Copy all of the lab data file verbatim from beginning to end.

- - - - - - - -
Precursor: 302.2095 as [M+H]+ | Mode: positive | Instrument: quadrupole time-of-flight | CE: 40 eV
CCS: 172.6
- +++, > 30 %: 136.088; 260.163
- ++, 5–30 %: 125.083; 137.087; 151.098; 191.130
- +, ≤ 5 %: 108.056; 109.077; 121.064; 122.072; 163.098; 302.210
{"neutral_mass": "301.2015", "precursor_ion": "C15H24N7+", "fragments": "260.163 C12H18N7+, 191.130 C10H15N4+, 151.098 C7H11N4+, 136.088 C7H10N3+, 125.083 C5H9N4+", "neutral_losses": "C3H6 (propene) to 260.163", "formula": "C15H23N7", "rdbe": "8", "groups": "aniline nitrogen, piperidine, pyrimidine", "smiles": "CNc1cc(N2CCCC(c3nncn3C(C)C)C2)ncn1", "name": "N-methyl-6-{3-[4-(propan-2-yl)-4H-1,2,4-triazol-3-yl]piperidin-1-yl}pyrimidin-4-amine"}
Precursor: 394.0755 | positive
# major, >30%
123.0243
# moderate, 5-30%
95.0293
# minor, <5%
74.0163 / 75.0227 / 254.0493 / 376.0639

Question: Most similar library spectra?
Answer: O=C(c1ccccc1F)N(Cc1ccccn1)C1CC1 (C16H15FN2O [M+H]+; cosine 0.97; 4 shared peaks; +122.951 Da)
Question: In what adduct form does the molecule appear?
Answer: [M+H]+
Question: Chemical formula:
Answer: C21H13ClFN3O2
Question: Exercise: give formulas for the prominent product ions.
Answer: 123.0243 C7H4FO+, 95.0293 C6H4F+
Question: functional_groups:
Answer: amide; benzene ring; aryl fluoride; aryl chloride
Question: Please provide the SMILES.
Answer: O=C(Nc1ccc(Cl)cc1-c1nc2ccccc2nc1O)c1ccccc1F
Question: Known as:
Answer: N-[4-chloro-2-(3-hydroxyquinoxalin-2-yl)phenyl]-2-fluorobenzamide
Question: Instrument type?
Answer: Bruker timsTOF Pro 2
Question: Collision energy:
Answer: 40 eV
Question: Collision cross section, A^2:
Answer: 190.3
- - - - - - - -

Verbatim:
Precursor: 302.2095 as [M+H]+ | Mode: positive | Instrument: quadrupole time-of-flight | CE: 40 eV
CCS: 172.6
- +++, > 30 %: 136.088; 260.163
- ++, 5–30 %: 125.083; 137.087; 151.098; 191.130
- +, ≤ 5 %: 108.056; 109.077; 121.064; 122.072; 163.098; 302.210
{"neutral_mass": "301.2015", "precursor_ion": "C15H24N7+", "fragments": "260.163 C12H18N7+, 191.130 C10H15N4+, 151.098 C7H11N4+, 136.088 C7H10N3+, 125.083 C5H9N4+", "neutral_losses": "C3H6 (propene) to 260.163", "formula": "C15H23N7", "rdbe": "8", "groups": "aniline nitrogen, piperidine, pyrimidine", "smiles": "CNc1cc(N2CCCC(c3nncn3C(C)C)C2)ncn1", "name": "N-methyl-6-{3-[4-(propan-2-yl)-4H-1,2,4-triazol-3-yl]piperidin-1-yl}pyrimidin-4-amine"}
Precursor: 394.0755 | positive
# major, >30%
123.0243
# moderate, 5-30%
95.0293
# minor, <5%
74.0163 / 75.0227 / 254.0493 / 376.0639

Question: Most similar library spectra?
Answer: O=C(c1ccccc1F)N(Cc1ccccn1)C1CC1 (C16H15FN2O [M+H]+; cosine 0.97; 4 shared peaks; +122.951 Da)
Question: In what adduct form does the molecule appear?
Answer: [M+H]+
Question: Chemical formula:
Answer: C21H13ClFN3O2
Question: Exercise: give formulas for the prominent product ions.
Answer: 123.0243 C7H4FO+, 95.0293 C6H4F+
Question: functional_groups:
Answer: amide; benzene ring; aryl fluoride; aryl chloride
Question: Please provide the SMILES.
Answer: O=C(Nc1ccc(Cl)cc1-c1nc2ccccc2nc1O)c1ccccc1F
Question: Known as:
Answer: N-[4-chloro-2-(3-hydroxyquinoxalin-2-yl)phenyl]-2-fluorobenzamide
Question: Instrument type?
Answer: Bruker timsTOF Pro 2
Question: Collision energy:
Answer: 40 eV
Question: Collision cross section, A^2:
Answer: 190.3